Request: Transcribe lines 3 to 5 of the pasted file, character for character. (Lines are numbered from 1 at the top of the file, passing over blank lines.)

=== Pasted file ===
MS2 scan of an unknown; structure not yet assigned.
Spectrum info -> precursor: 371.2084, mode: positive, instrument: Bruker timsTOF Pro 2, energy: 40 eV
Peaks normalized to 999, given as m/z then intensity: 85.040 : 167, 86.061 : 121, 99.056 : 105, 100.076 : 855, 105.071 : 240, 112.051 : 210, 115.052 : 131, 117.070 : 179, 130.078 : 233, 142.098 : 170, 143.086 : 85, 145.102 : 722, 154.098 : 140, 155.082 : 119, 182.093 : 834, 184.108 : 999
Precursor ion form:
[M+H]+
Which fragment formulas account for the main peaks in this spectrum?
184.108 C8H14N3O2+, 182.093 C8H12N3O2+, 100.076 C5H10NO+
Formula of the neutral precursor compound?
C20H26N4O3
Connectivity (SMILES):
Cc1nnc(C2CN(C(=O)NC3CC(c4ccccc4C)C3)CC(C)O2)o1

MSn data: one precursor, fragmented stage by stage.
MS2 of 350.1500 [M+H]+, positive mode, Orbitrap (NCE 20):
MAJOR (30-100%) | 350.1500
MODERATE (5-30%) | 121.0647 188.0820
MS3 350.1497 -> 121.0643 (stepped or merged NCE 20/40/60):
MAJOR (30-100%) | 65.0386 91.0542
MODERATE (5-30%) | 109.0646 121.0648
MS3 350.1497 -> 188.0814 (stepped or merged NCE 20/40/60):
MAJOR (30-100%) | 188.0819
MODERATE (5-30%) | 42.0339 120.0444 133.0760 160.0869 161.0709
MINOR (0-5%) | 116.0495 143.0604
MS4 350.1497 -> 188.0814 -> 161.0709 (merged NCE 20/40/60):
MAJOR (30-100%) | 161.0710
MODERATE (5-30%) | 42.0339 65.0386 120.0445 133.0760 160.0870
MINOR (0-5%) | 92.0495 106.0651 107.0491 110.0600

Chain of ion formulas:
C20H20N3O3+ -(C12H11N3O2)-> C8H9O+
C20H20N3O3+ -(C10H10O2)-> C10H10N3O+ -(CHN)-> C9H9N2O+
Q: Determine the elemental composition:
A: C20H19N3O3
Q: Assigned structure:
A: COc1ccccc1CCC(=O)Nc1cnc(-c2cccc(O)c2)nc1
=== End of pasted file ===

Peaks normalized to 999, given as m/z then intensity: 85.040 : 167, 86.061 : 121, 99.056 : 105, 100.076 : 855, 105.071 : 240, 112.051 : 210, 115.052 : 131, 117.070 : 179, 130.078 : 233, 142.098 : 170, 143.086 : 85, 145.102 : 722, 154.098 : 140, 155.082 : 119, 182.093 : 834, 184.108 : 999
Precursor ion form:
[M+H]+